What Are the different meditation methods that we teach?
Our teaching program is currently based on two meditation methods
In addition we are able to explain a range of other methods including mindfulness, breathing meditation, mantra meditation, walking meditation and healing meditation. It should be pointed out that with rare exceptions most generic mediation methods, for example compassionate meditation (CM) exist in different forms in diverse secular and spiritual traditions. Whilst many share common aspects and can appear to be quite similar, this is not necessarily the case. For example what we call Buddhism is in fact made up of a number of different spiritual traditions based on the teachings of the Buddha. Mindfulness meditation within these different traditions can be considered to have differences as well as similarities. Even when the idea of mindfulness is similar the context in which mindfulness is practiced, the practice itself, and the degree of knowledge and experience of the students might be very different.
Who can we teach?
We, Meditation for Health Kent (MFHIK) are an organisation committed to sharing information and expertise related to meditation across Kent, Medway and London. We provide general advice and tuition outside of any specific spiritual tradition. If you meditate with us you can expect support from a teacher with thousands of hours of formal practice in addition to any recognised training and qualifications, they are also likely to have introduced hundreds of practitioners to meditation. We offer a range of meditation solutions to individuals and groups in different settings. Alongside regular classes, individual 1 to 1 tuition and workshops, we also undertake workplace meditation and meditation for students. We provide a meditation advisory service, and support to existing meditation groups. Where resources permit we offer limited free meditation support to local schools and not-for-profit organizations. Our fees and terms and conditions can be found on our pricing page.
Among the many methods currently available in the west the following are amongst the most popular.
Autogenic Training – A relaxation technique able to deliver good results for the right students. Daily fifteen minute sessions designed to lower stress levels. Can be undertaken even lying down with minimal instruction.
Beginners’ Meditation – Different people require different tools, even at the start of their meditation experience. Several established meditation traditions have systems of progression whereby inital and foundation meditations are regarded as the starting point for most students.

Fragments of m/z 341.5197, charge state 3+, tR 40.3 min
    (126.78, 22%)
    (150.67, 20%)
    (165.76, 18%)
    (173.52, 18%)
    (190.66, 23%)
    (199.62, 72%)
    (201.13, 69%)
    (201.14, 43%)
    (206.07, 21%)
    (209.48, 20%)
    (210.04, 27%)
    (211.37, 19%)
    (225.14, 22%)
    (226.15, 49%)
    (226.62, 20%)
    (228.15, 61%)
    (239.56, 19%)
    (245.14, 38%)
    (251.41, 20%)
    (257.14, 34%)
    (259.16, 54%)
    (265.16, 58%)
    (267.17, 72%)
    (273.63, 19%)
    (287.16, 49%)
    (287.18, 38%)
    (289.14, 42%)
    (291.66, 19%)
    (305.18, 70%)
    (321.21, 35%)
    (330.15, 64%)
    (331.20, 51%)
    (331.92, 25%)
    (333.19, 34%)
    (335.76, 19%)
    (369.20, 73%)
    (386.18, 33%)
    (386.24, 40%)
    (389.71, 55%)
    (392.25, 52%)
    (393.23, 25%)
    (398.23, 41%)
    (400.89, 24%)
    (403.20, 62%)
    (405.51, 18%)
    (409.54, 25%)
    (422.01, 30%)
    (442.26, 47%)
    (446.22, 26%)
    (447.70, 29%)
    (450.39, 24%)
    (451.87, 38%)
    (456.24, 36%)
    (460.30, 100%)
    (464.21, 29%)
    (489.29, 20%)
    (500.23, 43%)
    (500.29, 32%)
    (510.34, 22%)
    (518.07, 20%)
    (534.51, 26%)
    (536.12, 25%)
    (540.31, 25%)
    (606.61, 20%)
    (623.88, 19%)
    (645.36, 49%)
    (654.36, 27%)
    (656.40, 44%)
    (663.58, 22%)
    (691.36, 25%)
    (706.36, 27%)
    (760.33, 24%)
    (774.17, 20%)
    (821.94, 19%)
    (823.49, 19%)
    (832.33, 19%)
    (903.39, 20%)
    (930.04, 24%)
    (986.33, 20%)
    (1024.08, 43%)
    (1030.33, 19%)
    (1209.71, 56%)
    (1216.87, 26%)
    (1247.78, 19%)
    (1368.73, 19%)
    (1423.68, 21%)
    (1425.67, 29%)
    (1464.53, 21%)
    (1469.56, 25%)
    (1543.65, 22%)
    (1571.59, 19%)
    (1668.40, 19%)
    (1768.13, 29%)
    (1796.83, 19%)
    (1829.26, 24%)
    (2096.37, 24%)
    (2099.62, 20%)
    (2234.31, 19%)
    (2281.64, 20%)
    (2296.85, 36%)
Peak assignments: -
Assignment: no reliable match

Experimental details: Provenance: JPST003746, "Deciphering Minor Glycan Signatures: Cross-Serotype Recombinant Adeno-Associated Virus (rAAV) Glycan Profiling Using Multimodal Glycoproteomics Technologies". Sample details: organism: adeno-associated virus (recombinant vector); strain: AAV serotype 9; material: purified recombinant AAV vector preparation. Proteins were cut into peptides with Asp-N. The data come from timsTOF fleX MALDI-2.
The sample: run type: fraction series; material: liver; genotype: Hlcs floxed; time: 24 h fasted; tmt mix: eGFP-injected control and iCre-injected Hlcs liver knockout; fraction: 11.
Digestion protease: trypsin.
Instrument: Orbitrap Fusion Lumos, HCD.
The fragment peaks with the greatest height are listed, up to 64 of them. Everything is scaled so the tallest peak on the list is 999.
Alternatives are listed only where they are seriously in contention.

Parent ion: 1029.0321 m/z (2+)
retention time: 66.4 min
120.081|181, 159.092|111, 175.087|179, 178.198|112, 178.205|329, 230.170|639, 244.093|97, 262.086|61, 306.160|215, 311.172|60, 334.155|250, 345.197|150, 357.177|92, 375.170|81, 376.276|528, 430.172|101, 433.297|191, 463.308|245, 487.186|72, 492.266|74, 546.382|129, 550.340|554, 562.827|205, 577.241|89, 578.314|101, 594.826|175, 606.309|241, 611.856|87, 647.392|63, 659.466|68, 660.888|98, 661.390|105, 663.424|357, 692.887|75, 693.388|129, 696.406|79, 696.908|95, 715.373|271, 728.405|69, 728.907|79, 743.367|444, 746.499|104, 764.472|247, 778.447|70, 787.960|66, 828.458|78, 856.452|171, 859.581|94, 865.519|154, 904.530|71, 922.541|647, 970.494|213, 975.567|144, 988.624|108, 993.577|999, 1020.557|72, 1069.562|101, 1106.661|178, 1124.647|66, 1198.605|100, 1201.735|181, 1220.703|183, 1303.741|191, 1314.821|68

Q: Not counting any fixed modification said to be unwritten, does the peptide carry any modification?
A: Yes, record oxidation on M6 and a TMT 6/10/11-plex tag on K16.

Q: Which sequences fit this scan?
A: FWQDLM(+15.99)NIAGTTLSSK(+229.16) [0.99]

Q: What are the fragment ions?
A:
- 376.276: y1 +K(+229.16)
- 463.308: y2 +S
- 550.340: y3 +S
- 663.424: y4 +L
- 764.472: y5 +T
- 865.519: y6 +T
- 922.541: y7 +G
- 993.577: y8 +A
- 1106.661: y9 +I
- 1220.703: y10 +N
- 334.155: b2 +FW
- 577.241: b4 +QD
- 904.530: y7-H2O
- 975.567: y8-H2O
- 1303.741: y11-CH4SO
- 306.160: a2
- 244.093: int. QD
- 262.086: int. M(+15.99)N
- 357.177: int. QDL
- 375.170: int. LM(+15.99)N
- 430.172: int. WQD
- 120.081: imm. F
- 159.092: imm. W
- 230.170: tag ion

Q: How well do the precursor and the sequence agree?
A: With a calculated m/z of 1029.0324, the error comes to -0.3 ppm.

Breathing Meditation – Simple but effective practice focusing on breath, more advanced versions available within distinctive religious traditions like the Buddhist Lojong practice.
Buddhist Meditation – There are literally hundreds of meditations used across the many schools of Buddhism. Some suitable fort beginners others requiring pre-exisiting knowledge and/or experience.
Chan Meditation – Refers to any one of the meditations carried out by practitioners of the Chan tradition.
Meditation for Children – Young adults with good levels of concentration and a connection to meditation can be taught the same simple meditation as adults. Several techniques exist for children under the age of 11.
Compassionate Meditation (CM) – A wide range of meditations available in religious and non-religious traditions concentrating on the development of compassion towards self and others.
Grief and Loss Meditation – Specific meditation tools that can be used to support people coming to terms with grief and loss.
Healing Meditation – Meditation in itself is a great tool for improving your own health. However there are authentic meditation practices available from specific religious traditions such as the Medicine Buddha group of practices
Japa Meditation – A japa mala is a rosary with 108 beads used in different forms of meditation (see mantra meditation).
Mindfulness Meditation – A wide range of spiritual and secular meditations fit within the growing family of mindfulness. Like many meditation techniques mindfulness has its roots in a number of distinct Buddhist approaches. The mindfulness meditation process makes us aware of and ultimately in control of our mind’s experience.
Mantra Meditation – This meditation puts the mental focus on the mantra, it’s beneficial because it trains the mind to focus on a single object (the mantra) and brings the meditator the benefit of hearing the sounds.
Transcendental Meditation – TM has been described as a contemporary approach to traditional Hindu methods. It has a global following and been subject to scientific enquiry.
Vipassanā Meditation – Vipassanā in the Buddhist Theravada tradition means ‘insight into the true nature of reality’, there are several approaches within the Vipassanā family of practices.
Walking Meditation – Widely practiced in the Theravada Buddhist traditions. The secular version is one of the tools of mindfulness meditation.
Zen Meditation – A traditional Buddhist perspective with a range of distinct meditation practices within several distinct schools.